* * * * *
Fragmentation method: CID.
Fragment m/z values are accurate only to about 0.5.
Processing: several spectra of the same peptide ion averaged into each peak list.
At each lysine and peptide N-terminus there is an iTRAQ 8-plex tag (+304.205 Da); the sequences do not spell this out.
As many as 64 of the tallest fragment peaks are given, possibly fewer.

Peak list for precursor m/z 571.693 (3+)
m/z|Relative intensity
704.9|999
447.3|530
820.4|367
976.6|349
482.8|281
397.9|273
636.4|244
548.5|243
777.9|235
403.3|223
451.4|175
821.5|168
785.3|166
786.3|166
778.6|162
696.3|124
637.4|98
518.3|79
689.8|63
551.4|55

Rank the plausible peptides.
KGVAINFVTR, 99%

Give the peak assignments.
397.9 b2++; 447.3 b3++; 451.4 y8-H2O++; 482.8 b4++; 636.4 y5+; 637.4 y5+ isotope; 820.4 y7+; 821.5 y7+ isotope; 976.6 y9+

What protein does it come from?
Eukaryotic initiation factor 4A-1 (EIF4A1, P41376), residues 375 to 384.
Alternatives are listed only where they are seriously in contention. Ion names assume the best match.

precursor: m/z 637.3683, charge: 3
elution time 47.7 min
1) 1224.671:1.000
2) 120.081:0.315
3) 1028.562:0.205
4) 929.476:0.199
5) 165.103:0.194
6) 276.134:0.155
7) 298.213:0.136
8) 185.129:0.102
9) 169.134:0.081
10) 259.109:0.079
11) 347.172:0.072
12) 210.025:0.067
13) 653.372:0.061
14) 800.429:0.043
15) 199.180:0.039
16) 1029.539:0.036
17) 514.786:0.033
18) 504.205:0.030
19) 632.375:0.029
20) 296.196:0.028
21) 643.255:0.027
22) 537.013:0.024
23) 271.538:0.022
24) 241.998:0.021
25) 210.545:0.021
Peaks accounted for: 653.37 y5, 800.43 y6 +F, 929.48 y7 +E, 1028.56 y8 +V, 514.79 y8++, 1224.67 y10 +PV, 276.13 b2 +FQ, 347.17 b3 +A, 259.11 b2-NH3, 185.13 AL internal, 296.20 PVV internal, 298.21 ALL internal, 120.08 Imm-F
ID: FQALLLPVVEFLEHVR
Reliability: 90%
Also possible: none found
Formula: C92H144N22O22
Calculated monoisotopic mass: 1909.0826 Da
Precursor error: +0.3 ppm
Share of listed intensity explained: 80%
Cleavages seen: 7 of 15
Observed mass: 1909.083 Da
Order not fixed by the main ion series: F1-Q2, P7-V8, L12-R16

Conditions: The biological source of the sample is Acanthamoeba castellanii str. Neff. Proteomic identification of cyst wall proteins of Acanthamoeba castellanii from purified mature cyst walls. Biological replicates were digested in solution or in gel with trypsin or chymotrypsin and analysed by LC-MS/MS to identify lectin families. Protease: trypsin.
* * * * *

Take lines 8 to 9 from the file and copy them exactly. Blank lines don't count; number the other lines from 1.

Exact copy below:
704.9|999
447.3|530